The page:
The Georgetown swimming and diving teams travelled to Geneva, Ohio, for the Big East Championships hosted at the SPIRE Institute from Feb. 21 to Feb. 24, where the women’s and men’s teams placed second and third, respectively, setting a total of 13 program records and earning six gold medals over the four-day meet.

The women’s team finished second with a total of 628.5 points, ahead of Seton Hall with 588 and Xavier with 555, only falling to Villanova’s 966.5 points.

Head Coach Jack Leavitt lauded the team’s effort in pursuit of the Wildcats.

“On the women’s side, you want to hold that spot and chip away at that lead that Villanova has built,” Leavitt said in an interview with The Hoya. “The last few years, they have scored over 1,000 points and this year they did not. That was a nice step forward for our program there, and great for our senior girls who especially stepped up and scored a lot of points.”.

The men’s team earned third with 661.5 points, behind Seton Hall’s 777 and Villanova’s 749.5 points.

Leavitt also noted how a disqualification in the 400-yard medley relay knocked the team out of contention late in the competition.

“On the men’s side, we were in a tight battle,” Leavitt said. “It was anybody’s meet all the way through Friday,” Leavitt said.

Leavitt also commented on not only the success of the Hoyas, but also the enthusiasm the student-athletes brought forward.

“From start to finish in a four-day meet, we brought so much energy and passion. … It was one of the most fun meet environments I’ve ever been a part of, and for our team to make that step forward together as a group is something that is going to pay dividends in the future,” Leavitt said.

Sophomore Elizabeth Miller was named female diver of the meet.

“Elizabeth is a competitive [diver] and she really wants to win. She goes out there and gives her best effort every single time, and we have been impressed with her progression the past two years,” Leavitt said.

For the men, freshman Drew Carbone was named swimmer of the meet.

“Drew was within 0.2 of a second of winning three events as a freshman at this meet. … He stepped up to the challenge every single day and got his teammates motivated to swim fast as well. It was a great honor for him because he deserved it and worked really hard for it. He wants to be somebody that can get that award every year.” Leavitt said.

Coach Michael Tober was also honored, winning women’s diving coach of the year for the second year in a row.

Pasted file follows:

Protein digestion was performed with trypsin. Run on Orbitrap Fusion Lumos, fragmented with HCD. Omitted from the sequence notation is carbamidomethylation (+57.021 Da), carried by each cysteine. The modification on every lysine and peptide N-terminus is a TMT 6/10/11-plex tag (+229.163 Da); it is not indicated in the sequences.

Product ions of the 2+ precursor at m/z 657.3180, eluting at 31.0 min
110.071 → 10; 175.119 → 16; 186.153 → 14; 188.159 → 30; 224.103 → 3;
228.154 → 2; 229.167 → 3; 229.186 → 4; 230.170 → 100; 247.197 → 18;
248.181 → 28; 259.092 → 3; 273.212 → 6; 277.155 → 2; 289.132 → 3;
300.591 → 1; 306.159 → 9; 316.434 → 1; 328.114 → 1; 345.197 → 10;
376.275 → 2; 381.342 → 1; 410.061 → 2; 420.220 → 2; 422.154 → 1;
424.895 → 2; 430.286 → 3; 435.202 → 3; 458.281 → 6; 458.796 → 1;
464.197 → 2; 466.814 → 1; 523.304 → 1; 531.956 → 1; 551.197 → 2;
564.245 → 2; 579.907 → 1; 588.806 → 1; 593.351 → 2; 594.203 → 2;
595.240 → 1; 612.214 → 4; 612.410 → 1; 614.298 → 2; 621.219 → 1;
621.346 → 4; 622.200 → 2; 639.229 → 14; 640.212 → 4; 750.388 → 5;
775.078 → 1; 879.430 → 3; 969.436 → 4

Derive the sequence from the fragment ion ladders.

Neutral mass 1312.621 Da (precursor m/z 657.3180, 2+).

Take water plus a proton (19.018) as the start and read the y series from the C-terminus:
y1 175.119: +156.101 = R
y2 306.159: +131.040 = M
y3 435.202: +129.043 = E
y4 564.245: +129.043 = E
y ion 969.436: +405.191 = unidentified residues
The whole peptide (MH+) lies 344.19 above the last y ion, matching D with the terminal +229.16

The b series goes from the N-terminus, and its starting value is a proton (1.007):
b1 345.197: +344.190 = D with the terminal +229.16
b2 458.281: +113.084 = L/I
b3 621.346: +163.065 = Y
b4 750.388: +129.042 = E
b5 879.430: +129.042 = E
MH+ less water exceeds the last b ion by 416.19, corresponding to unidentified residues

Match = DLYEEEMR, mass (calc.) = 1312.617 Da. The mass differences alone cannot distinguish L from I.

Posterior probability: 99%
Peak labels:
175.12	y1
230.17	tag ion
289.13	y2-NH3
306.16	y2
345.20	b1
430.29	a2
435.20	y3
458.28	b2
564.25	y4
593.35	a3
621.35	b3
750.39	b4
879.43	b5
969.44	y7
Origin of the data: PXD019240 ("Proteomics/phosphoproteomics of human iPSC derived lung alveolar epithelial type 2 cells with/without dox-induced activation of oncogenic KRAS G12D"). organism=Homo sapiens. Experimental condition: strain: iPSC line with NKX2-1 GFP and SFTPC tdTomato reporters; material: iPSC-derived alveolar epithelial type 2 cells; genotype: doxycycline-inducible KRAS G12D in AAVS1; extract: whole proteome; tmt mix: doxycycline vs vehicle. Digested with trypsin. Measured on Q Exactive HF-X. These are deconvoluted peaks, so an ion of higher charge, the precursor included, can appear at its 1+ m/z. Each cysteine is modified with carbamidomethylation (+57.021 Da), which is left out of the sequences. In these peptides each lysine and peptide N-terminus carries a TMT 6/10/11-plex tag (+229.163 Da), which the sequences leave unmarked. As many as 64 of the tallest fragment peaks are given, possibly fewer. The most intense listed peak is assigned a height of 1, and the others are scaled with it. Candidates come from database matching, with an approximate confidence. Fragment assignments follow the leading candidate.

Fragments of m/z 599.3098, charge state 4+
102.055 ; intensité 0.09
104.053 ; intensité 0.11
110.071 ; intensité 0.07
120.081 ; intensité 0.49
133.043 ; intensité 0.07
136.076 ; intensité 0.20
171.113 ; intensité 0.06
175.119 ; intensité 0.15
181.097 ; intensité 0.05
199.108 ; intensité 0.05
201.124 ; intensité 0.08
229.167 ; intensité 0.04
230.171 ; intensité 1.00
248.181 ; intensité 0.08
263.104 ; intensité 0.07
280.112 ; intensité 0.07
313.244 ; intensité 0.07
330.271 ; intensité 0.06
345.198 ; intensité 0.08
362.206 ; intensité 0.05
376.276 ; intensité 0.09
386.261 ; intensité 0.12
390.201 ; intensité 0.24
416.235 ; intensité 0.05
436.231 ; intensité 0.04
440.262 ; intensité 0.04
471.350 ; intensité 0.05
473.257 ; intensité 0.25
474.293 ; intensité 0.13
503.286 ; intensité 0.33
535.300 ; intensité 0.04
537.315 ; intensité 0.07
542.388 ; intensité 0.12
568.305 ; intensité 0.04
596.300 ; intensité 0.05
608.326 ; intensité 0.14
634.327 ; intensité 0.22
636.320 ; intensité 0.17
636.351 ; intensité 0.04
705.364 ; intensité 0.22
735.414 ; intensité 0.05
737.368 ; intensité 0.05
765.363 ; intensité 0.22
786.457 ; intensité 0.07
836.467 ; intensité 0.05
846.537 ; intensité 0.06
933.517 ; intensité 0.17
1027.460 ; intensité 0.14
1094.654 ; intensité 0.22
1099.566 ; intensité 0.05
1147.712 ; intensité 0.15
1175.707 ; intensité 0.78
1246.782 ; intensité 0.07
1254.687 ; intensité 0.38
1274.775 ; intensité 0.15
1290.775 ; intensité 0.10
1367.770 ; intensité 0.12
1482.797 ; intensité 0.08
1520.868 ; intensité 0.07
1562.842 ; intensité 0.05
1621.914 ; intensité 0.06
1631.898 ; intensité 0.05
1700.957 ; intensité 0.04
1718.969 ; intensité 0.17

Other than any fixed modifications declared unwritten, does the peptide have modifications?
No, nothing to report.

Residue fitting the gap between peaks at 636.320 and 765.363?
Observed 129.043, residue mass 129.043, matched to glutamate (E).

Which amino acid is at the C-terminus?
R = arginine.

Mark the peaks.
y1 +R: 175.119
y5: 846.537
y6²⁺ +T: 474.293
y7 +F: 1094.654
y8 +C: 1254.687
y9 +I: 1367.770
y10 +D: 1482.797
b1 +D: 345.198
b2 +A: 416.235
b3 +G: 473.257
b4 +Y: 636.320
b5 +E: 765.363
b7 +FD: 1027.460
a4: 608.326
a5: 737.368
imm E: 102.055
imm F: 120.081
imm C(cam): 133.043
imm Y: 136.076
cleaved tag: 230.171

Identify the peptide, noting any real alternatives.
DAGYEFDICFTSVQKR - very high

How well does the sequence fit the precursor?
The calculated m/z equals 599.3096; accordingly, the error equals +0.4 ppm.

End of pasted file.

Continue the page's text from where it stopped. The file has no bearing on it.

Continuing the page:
Senior captain Dan Ross placed first in the 400 individual relay  with a time of 3:55.54, quickly followed in third by fellow senior Sam DeLise with a time of 3:57.16.

Leavitt said Ross’ victory will go down as one of the best races he has ever seen in person.

“I felt really great about the [race], I won it my freshman year so it felt really good to bring that back to Georgetown,” Ross said.

Senior Molly Fitzpatrick received her fourth Big East title for the 200 breaststroke, and her seventh individual title to round out her swimming career.

“I don’t know if it has really sunk in yet — you can’t ask for a better ending,” Fitzpatrick said.

Leavitt commented on how the team will feel the effects of Molly Fitzpatrick on the program for years to come.

“Molly has elevated this program to a level we have never seen before. She is the first to the wall, and her teammates can see that it is possible to be a dedicated student-athlete at Georgetown and compete at that high of a level,” Leavitt said.

Sophomore Cristina Barrett and senior captain Christine Ryan both competed in the A finals for the 500 and 1650 freestyle events. Barrett placed third in the 500 with a time of 4:52.10, with Ryan closely behind in seventh with a time of 4:53.93. In the 1650, Barrett placed second, while Ryan placed fifth.

“The last 500 yards of [Barrett’s] mile were the fastest 500 in the pool. She came home [in that event] better than anybody else,” Leavitt said. “Cristina and Christine work so well together and work so hard every day. Christine had three lifetime best times and got to finish her career with three A final swims.”

On Friday, the women’s diving team swept first, second and third in the 1-meter dive with performances by sophomore Elizabeth Miller, freshman Riley Fujioka and freshman Naomi Peng, respectively.

“Time and time again, [the divers] were reliable and were the reason our team was put in the position to place where we did,” Fitzpatrick said.

The Hoyas are graduating 19 seniors from both the men and women’s teams who have left their mark on both team culture and morale, as well as on the scoreboard.

“We are certainly going to miss the senior class – 19 seniors is a lot to lose, not just in terms of points but also in leadership and personality,” Leavitt said. “I can tell the way this team came together in the end, we are really primed and ready to go into this offseason and really define what our roles are going into this next season.”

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